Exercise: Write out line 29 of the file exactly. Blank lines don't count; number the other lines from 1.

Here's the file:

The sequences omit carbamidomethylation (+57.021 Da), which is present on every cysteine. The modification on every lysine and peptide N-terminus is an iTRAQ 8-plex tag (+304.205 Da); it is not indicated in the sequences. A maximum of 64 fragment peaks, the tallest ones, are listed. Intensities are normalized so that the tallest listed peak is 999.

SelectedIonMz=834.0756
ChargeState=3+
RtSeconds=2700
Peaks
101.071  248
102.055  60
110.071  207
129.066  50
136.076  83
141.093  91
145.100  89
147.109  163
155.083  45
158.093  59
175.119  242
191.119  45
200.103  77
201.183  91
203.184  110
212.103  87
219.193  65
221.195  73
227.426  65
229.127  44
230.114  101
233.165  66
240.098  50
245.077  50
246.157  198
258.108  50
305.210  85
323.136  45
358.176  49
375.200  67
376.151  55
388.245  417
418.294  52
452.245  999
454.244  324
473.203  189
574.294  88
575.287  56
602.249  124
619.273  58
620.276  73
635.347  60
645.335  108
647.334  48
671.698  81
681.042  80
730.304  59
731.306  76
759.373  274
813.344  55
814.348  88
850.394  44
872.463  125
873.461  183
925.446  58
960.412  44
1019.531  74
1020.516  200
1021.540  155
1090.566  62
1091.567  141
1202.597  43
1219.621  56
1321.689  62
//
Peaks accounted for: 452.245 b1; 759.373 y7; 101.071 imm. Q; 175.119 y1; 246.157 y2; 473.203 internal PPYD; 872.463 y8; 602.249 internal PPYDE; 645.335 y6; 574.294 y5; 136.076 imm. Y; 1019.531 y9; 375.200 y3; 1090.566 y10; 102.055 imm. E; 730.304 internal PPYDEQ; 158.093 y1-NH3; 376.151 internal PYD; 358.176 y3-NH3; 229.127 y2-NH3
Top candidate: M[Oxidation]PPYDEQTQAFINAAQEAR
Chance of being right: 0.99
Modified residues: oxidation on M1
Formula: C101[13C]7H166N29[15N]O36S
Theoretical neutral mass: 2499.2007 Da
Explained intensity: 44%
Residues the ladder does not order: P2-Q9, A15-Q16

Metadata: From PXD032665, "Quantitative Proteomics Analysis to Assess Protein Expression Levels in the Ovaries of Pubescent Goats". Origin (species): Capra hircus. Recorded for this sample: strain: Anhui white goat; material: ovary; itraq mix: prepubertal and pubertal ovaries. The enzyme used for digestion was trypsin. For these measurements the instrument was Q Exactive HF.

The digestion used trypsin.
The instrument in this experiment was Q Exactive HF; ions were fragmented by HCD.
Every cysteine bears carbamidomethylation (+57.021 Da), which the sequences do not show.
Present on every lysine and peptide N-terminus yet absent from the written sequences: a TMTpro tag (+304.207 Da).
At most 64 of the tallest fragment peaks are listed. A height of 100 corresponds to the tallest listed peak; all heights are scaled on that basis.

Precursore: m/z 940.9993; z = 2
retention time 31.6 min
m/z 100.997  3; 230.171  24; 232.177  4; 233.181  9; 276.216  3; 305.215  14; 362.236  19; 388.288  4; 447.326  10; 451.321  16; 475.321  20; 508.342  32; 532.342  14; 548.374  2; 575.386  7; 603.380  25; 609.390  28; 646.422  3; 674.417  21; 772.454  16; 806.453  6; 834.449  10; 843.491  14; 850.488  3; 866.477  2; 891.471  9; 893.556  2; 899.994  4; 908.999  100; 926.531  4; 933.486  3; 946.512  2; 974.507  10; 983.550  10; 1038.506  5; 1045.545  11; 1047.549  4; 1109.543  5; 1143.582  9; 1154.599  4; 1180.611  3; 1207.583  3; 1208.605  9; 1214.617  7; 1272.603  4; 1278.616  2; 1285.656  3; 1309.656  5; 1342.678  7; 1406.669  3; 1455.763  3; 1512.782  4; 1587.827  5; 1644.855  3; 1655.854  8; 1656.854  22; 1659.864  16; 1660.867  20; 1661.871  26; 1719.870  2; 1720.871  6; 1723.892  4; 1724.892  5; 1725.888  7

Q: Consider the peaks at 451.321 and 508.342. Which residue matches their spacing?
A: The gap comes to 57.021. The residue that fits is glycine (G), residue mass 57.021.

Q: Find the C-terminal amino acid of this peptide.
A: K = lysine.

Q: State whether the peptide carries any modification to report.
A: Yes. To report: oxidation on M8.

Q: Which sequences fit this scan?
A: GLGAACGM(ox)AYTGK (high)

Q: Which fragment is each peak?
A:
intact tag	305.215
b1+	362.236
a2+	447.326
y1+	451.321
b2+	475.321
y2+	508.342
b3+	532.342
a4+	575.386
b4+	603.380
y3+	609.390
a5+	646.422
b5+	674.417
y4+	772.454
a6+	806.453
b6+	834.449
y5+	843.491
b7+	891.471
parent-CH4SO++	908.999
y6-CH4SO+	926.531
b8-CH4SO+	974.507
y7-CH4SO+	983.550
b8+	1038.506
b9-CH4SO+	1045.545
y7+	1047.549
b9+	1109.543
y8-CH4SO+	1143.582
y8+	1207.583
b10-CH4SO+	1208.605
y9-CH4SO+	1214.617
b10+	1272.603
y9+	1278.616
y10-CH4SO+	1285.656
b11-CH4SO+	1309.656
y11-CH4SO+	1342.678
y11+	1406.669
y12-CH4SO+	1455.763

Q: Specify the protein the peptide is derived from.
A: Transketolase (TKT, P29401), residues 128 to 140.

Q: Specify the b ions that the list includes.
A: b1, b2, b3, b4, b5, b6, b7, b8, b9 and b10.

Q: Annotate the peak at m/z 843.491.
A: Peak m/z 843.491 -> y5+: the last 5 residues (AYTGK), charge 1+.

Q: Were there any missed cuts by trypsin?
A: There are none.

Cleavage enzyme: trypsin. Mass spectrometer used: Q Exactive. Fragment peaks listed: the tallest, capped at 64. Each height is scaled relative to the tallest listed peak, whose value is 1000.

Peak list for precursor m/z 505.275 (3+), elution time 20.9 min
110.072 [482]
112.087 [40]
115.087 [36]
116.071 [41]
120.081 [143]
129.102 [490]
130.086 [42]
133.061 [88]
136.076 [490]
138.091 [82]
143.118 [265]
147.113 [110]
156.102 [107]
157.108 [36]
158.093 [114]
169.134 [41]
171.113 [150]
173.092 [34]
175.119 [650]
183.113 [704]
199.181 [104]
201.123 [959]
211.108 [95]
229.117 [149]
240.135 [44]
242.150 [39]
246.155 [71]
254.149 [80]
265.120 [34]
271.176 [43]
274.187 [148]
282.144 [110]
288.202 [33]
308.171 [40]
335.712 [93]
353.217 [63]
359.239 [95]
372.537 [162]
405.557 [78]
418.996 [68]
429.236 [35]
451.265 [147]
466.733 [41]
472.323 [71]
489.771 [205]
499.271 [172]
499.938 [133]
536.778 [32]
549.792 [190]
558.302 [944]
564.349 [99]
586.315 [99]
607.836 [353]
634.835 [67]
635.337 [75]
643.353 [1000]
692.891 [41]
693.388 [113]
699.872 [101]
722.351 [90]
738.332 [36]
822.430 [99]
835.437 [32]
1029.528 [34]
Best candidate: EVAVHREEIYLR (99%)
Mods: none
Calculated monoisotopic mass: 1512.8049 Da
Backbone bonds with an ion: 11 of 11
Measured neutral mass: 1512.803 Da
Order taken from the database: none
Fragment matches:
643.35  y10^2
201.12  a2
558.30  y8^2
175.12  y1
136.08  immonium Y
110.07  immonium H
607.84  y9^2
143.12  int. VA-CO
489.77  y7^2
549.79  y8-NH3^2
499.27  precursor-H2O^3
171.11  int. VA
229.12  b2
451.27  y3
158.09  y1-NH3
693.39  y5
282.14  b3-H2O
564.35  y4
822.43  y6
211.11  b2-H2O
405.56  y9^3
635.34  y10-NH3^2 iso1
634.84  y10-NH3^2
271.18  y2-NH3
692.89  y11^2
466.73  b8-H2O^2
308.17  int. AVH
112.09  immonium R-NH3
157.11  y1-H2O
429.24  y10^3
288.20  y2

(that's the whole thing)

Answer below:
245.077  50